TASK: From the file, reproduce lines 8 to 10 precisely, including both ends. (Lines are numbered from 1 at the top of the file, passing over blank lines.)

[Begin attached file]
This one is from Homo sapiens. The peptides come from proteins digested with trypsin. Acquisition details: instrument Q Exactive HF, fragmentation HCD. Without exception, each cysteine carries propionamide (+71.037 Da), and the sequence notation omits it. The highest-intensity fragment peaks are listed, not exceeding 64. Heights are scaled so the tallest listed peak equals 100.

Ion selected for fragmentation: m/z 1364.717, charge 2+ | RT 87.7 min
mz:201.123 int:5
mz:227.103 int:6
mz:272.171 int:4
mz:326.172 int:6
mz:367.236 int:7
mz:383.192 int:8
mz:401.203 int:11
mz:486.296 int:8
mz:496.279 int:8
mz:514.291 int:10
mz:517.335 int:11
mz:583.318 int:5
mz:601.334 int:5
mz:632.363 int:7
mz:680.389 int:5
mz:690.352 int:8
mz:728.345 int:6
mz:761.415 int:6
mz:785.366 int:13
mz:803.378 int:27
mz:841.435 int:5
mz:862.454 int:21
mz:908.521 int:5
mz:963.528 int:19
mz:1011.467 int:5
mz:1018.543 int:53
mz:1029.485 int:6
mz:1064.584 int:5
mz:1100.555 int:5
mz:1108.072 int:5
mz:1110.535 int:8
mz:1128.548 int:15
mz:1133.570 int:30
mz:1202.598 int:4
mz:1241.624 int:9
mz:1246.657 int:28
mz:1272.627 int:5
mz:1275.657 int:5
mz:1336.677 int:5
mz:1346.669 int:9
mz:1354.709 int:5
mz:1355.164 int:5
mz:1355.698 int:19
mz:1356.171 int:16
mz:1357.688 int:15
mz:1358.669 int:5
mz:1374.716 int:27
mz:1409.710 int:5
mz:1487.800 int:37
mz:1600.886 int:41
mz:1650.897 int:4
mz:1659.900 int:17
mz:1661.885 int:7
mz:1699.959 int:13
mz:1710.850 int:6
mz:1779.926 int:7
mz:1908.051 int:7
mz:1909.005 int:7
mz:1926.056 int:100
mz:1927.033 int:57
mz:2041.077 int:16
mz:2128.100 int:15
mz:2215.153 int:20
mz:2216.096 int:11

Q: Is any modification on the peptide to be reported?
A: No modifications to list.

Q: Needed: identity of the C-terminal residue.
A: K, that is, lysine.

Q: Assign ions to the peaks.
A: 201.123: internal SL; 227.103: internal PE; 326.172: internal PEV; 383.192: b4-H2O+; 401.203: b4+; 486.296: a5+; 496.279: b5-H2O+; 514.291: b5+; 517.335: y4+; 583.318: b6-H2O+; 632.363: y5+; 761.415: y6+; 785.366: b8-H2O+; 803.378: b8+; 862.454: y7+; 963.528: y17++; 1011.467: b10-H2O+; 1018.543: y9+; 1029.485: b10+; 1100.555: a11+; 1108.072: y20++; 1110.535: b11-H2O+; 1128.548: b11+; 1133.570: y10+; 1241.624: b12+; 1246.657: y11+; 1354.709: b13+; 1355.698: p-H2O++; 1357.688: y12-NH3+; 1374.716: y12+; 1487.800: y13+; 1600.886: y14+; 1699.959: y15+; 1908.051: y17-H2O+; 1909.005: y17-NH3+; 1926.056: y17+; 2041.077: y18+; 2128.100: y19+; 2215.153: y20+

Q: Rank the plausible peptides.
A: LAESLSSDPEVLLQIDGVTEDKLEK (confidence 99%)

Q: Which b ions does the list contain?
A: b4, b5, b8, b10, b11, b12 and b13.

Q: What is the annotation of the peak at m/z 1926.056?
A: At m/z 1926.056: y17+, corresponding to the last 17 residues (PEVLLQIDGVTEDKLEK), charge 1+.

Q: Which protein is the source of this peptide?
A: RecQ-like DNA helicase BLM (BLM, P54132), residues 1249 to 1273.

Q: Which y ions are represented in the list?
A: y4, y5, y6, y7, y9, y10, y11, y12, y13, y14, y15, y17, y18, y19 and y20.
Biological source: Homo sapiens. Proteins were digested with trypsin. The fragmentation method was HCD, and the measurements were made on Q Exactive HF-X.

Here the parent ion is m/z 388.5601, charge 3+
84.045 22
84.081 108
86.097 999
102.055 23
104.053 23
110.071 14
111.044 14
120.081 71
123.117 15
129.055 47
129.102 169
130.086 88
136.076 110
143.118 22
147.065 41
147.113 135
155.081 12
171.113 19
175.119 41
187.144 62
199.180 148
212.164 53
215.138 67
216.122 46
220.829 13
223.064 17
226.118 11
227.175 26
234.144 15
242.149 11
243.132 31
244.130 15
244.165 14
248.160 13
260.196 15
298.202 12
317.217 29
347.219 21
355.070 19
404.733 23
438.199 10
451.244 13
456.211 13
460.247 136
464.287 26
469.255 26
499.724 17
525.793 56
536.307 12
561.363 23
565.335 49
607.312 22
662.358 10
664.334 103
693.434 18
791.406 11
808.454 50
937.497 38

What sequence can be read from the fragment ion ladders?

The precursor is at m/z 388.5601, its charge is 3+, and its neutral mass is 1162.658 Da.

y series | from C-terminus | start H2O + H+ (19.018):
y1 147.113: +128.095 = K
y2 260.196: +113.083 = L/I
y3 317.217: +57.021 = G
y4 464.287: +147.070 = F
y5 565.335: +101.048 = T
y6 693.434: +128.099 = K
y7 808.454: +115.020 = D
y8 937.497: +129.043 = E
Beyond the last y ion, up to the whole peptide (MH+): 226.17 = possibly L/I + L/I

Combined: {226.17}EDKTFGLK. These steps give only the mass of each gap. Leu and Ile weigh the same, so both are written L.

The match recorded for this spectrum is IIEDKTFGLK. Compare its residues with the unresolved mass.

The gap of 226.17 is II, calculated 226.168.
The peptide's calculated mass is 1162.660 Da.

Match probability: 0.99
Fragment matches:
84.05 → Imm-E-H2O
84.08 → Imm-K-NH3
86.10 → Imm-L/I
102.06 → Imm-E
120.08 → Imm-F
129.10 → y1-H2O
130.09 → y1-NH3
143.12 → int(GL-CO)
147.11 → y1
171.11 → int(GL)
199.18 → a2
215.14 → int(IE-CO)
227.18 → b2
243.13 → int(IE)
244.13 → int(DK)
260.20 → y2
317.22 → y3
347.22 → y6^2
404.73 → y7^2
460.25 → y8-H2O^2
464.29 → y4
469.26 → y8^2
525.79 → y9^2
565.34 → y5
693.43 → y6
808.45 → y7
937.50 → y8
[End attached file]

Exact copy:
mz:383.192 int:8
mz:401.203 int:11
mz:486.296 int:8